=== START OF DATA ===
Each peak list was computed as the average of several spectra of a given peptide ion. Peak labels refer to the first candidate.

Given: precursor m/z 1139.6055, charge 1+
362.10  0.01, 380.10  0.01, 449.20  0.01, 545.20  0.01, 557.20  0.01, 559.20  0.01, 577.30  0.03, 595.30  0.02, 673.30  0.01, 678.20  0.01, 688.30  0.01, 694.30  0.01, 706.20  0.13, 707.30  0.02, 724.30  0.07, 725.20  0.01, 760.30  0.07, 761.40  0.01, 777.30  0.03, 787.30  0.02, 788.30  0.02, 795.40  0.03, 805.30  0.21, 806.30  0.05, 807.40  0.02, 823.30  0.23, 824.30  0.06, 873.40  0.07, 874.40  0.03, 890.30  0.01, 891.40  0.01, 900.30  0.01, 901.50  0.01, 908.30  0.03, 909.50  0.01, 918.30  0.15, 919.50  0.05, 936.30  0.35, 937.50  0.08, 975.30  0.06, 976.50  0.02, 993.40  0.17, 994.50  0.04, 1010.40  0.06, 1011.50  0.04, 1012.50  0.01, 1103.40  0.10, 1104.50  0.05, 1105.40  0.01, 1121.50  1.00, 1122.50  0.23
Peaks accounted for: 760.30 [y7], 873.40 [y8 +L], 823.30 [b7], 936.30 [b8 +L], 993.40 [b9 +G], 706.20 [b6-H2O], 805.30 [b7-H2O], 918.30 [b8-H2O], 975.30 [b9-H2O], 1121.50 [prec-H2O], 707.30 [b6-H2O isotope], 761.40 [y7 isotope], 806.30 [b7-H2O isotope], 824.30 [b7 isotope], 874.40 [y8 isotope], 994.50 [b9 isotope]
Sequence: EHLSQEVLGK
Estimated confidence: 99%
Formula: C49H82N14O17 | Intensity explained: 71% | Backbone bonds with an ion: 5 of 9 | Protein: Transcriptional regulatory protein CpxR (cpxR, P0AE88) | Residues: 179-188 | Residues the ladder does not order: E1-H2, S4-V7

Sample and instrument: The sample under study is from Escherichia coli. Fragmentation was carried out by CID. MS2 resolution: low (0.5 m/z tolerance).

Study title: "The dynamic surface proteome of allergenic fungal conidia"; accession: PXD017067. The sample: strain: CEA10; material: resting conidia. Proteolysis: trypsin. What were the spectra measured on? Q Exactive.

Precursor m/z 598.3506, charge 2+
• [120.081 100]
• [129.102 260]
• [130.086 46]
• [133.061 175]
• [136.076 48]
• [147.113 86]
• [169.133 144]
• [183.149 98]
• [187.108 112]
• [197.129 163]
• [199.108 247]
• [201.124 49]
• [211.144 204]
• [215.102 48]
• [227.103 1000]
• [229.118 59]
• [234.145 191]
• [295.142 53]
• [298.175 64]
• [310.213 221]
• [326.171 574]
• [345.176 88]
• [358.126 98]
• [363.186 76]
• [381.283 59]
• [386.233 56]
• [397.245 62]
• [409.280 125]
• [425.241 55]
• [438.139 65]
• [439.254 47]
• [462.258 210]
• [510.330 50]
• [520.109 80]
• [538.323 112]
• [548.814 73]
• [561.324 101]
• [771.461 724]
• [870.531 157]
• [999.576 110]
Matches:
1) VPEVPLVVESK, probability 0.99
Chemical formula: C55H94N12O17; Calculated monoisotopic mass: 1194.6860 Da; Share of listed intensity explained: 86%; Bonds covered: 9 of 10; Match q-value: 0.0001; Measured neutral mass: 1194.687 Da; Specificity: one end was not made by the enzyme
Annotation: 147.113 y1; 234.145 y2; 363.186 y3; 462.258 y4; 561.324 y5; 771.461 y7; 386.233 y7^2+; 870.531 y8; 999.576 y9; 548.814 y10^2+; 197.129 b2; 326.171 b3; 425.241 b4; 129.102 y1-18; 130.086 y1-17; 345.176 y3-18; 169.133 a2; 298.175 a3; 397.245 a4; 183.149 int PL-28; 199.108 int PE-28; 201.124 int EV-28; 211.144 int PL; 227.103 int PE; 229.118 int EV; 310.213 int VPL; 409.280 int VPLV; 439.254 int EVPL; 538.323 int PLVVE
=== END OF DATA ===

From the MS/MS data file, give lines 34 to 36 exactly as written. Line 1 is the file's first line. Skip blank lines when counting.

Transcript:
• [363.186 76]
• [381.283 59]
• [386.233 56]